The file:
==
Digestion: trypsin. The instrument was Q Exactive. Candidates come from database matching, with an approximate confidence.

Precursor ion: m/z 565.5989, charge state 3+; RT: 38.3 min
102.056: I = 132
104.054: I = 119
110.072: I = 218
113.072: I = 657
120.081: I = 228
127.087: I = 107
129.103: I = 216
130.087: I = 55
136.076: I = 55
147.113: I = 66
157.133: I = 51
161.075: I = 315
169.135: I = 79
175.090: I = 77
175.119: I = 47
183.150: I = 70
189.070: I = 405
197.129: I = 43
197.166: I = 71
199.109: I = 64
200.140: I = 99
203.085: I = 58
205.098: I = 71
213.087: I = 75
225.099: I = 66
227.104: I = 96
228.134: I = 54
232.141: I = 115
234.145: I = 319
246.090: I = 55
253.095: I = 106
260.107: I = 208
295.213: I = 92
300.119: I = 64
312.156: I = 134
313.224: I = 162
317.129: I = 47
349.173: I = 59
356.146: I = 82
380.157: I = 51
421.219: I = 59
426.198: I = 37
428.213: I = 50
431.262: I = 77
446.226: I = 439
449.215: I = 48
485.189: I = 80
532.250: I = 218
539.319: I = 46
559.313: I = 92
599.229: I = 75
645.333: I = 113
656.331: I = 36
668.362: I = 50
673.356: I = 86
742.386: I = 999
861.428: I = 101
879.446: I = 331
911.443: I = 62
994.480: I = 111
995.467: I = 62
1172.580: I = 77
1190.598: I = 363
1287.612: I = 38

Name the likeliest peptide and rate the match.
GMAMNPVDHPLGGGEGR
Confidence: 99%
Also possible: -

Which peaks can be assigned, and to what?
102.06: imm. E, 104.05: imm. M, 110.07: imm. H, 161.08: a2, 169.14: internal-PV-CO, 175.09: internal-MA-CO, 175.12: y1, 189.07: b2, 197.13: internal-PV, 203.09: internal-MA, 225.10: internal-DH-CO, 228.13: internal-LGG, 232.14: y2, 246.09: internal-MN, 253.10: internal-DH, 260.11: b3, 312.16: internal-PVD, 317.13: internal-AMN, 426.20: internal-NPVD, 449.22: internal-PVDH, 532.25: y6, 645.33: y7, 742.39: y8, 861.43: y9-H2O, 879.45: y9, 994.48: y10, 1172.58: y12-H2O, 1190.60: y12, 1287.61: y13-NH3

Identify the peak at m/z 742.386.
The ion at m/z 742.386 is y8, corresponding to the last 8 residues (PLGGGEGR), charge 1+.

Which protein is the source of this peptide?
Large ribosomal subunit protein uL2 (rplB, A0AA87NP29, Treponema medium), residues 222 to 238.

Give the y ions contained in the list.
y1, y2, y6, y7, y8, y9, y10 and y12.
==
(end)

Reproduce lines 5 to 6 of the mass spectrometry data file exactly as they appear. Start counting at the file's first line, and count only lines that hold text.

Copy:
110.072: I = 218
113.072: I = 657